Furthermore, asking the engineer to tell you what would be involved in implementing the feature is a good way to draw them into your scheme. If there's an easy answer, they'll tell you so, and maybe that's all you need. If the answer is "that would be really hard", don't despair: just say something like, "Oh, well, I'm sorry to hear that. What would be involved, if you don't mind my asking?". Half the time you will get a detailed explanation of just what hidden complexity lurks under the surface of your seemingly simple request, but at least the engineer will remember you as a respectful, intelligent person, and will pay attention to your questions in the future. The other half of the time, you'll get a big technical explanation of why your feature is impossible, and halfway through this explanation the engineer will realize there is a clever solution nobody thought of before, and from that point on they're *hooked*, because the cleverness of that solution is going to gnaw at them until they get a chance to implement it.

In short: be simple, be clear, be respectful. Your job is to point the engineer in the right direction; their job is to invent stuff. Keep that clear and you will do alright.
posted by Mars Saxman at 1:27 PM on March 12, 2005

I work for a very large software company and submitting feature requests via the web - believe or it not - does work. We check them all the time and treat them as if they came from the the biggest clients. Don't automatically assume that all companies don't do this.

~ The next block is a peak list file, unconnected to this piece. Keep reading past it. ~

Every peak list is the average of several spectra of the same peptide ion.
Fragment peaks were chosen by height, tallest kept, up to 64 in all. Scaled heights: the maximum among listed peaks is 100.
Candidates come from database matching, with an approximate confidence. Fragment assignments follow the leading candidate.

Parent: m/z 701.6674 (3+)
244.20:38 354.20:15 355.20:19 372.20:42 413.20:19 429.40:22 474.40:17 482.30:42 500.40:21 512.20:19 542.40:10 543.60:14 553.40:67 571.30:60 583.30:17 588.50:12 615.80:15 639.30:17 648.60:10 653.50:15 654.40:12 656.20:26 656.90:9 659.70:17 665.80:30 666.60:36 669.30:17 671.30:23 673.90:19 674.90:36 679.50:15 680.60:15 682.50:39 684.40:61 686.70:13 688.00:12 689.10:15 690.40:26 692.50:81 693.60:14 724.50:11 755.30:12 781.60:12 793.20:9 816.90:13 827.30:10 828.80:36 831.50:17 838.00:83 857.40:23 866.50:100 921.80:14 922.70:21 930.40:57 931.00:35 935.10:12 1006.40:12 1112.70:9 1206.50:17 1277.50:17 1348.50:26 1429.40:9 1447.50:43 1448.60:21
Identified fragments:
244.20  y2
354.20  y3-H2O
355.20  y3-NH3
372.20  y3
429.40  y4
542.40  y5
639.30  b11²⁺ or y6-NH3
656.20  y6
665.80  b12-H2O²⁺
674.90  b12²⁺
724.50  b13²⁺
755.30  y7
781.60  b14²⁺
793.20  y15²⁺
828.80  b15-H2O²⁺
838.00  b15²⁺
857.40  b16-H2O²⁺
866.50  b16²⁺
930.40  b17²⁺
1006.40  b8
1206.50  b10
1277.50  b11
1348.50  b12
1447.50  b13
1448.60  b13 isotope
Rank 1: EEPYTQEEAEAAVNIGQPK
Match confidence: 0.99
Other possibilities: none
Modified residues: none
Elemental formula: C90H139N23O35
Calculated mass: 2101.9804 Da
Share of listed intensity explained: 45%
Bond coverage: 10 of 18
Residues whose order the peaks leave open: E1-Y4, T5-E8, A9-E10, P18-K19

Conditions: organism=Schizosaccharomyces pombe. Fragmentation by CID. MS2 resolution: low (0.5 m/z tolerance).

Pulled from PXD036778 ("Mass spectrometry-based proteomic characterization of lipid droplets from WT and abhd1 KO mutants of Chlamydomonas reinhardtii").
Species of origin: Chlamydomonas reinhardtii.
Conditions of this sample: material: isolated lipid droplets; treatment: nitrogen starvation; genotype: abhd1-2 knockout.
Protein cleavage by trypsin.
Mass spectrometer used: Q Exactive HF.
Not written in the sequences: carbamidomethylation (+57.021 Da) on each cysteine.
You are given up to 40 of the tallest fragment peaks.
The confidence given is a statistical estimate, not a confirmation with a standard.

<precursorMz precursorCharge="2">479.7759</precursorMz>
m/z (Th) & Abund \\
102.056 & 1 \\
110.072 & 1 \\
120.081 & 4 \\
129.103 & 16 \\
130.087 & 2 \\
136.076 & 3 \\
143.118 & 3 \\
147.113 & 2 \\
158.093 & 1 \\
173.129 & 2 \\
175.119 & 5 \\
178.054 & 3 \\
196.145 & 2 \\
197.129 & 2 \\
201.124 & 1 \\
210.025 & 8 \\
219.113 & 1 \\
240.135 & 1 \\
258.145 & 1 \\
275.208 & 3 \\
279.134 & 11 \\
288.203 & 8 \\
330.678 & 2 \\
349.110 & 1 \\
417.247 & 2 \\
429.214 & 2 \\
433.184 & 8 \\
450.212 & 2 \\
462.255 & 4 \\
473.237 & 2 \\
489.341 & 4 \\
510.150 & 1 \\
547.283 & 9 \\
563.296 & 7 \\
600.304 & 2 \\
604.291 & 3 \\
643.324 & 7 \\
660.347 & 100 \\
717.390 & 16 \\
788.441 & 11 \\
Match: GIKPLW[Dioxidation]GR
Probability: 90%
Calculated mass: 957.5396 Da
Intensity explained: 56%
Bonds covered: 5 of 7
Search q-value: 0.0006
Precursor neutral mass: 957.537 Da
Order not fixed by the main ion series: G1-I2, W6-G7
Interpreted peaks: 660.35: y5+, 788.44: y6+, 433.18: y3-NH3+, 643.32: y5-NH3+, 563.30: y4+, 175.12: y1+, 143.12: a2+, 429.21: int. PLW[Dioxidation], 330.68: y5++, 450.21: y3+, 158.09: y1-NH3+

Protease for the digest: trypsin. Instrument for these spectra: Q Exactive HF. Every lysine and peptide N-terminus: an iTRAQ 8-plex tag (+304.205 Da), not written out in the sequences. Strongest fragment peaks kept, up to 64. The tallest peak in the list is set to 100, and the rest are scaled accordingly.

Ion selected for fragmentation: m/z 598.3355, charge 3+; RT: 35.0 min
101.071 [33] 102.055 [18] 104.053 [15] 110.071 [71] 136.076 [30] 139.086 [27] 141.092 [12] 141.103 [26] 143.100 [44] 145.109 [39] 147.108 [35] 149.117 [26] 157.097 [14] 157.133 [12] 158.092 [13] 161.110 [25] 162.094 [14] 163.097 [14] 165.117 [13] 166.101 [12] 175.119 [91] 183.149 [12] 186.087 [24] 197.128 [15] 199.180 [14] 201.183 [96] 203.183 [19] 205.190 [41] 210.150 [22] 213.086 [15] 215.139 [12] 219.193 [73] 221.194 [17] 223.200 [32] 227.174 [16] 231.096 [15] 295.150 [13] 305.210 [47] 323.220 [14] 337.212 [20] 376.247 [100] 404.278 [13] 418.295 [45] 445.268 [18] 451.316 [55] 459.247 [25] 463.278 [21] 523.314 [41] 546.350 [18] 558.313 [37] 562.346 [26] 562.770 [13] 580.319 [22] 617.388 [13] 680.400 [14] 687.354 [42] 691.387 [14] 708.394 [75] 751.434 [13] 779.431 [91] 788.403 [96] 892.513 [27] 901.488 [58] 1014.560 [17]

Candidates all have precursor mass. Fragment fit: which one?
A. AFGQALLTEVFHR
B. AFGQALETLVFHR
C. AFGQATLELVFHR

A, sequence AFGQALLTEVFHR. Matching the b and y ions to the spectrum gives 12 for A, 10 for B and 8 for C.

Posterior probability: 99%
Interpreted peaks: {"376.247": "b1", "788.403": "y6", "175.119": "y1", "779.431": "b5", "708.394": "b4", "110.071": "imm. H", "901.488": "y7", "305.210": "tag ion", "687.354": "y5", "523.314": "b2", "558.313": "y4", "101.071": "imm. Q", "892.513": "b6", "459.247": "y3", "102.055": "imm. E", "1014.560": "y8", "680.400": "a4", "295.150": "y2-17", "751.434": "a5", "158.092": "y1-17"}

One bit of advice that I would pass on in addition to Mars Saxman's excellent contributions is to mention "competing product X does this and it's very handy." If the company is at all interested in making life easier for their users, they'll review the request and treat it with respect.
posted by glyphlet at 6:42 PM on March 12, 2005

I would add that if there really is a built-in market for this, and that market is not currently well-served by the software, they know it -- and getting large customers in that segment to lobby individually, or better yet, through a trade association, would be another way to get the software company to listen. Is there an active user's group? What about any evangelization structure in place for semi-pro users, like Microsoft's MCPs?

That said, you should read what Paul Graham has to say about ideas for software:

An idea for a startup, however, is only a beginning. A lot of would-be startup founders think the key to the whole process is the initial idea, and from that point all you have to do is execute. Venture capitalists know better. If you go to VC firms with a brilliant idea that you'll tell them about if they sign a nondisclosure agreement, most will tell you to get lost. That shows how much a mere idea is worth. The market price is less than the inconvenience of signing an NDA.
posted by dhartung at 8:30 PM on March 12, 2005